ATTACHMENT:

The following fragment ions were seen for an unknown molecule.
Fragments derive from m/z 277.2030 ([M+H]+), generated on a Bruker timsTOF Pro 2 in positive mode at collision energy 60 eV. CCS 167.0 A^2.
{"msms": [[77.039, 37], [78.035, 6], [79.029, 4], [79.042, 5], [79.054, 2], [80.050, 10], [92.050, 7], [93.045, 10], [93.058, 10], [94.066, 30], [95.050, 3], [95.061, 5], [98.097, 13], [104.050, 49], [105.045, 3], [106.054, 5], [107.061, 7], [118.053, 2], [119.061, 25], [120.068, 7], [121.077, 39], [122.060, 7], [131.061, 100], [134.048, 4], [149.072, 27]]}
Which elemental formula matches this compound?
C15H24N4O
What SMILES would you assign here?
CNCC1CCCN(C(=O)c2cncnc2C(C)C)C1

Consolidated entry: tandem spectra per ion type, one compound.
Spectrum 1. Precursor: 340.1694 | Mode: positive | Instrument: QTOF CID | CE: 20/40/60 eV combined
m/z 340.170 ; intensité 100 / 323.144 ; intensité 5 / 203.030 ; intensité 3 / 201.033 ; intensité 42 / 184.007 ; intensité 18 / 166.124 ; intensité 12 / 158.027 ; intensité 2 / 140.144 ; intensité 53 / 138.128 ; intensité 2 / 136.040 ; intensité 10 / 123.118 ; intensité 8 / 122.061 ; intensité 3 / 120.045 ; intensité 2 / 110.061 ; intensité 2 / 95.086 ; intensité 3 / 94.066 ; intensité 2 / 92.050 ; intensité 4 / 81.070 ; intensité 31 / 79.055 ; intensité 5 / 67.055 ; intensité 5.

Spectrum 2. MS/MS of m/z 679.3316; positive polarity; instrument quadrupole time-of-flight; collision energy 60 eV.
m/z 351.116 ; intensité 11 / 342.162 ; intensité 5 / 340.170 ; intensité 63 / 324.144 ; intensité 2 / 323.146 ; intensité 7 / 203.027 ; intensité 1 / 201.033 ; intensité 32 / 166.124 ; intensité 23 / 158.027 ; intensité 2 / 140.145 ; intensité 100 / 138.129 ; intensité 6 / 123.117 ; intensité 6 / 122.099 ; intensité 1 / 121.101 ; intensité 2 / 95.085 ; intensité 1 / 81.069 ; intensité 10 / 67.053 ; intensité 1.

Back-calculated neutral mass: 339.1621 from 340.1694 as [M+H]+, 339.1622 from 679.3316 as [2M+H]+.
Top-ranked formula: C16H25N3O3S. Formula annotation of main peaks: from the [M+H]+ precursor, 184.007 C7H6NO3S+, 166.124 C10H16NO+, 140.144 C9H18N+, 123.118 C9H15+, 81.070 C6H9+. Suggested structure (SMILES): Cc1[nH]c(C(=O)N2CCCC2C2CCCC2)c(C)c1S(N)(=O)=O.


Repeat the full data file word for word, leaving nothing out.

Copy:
The following fragment ions were seen for an unknown molecule.
Fragments derive from m/z 277.2030 ([M+H]+), generated on a Bruker timsTOF Pro 2 in positive mode at collision energy 60 eV. CCS 167.0 A^2.
{"msms": [[77.039, 37], [78.035, 6], [79.029, 4], [79.042, 5], [79.054, 2], [80.050, 10], [92.050, 7], [93.045, 10], [93.058, 10], [94.066, 30], [95.050, 3], [95.061, 5], [98.097, 13], [104.050, 49], [105.045, 3], [106.054, 5], [107.061, 7], [118.053, 2], [119.061, 25], [120.068, 7], [121.077, 39], [122.060, 7], [131.061, 100], [134.048, 4], [149.072, 27]]}
Which elemental formula matches this compound?
C15H24N4O
What SMILES would you assign here?
CNCC1CCCN(C(=O)c2cncnc2C(C)C)C1

Consolidated entry: tandem spectra per ion type, one compound.
Spectrum 1. Precursor: 340.1694 | Mode: positive | Instrument: QTOF CID | CE: 20/40/60 eV combined
m/z 340.170 ; intensité 100 / 323.144 ; intensité 5 / 203.030 ; intensité 3 / 201.033 ; intensité 42 / 184.007 ; intensité 18 / 166.124 ; intensité 12 / 158.027 ; intensité 2 / 140.144 ; intensité 53 / 138.128 ; intensité 2 / 136.040 ; intensité 10 / 123.118 ; intensité 8 / 122.061 ; intensité 3 / 120.045 ; intensité 2 / 110.061 ; intensité 2 / 95.086 ; intensité 3 / 94.066 ; intensité 2 / 92.050 ; intensité 4 / 81.070 ; intensité 31 / 79.055 ; intensité 5 / 67.055 ; intensité 5.

Spectrum 2. MS/MS of m/z 679.3316; positive polarity; instrument quadrupole time-of-flight; collision energy 60 eV.
m/z 351.116 ; intensité 11 / 342.162 ; intensité 5 / 340.170 ; intensité 63 / 324.144 ; intensité 2 / 323.146 ; intensité 7 / 203.027 ; intensité 1 / 201.033 ; intensité 32 / 166.124 ; intensité 23 / 158.027 ; intensité 2 / 140.145 ; intensité 100 / 138.129 ; intensité 6 / 123.117 ; intensité 6 / 122.099 ; intensité 1 / 121.101 ; intensité 2 / 95.085 ; intensité 1 / 81.069 ; intensité 10 / 67.053 ; intensité 1.

Back-calculated neutral mass: 339.1621 from 340.1694 as [M+H]+, 339.1622 from 679.3316 as [2M+H]+.
Top-ranked formula: C16H25N3O3S. Formula annotation of main peaks: from the [M+H]+ precursor, 184.007 C7H6NO3S+, 166.124 C10H16NO+, 140.144 C9H18N+, 123.118 C9H15+, 81.070 C6H9+. Suggested structure (SMILES): Cc1[nH]c(C(=O)N2CCCC2C2CCCC2)c(C)c1S(N)(=O)=O.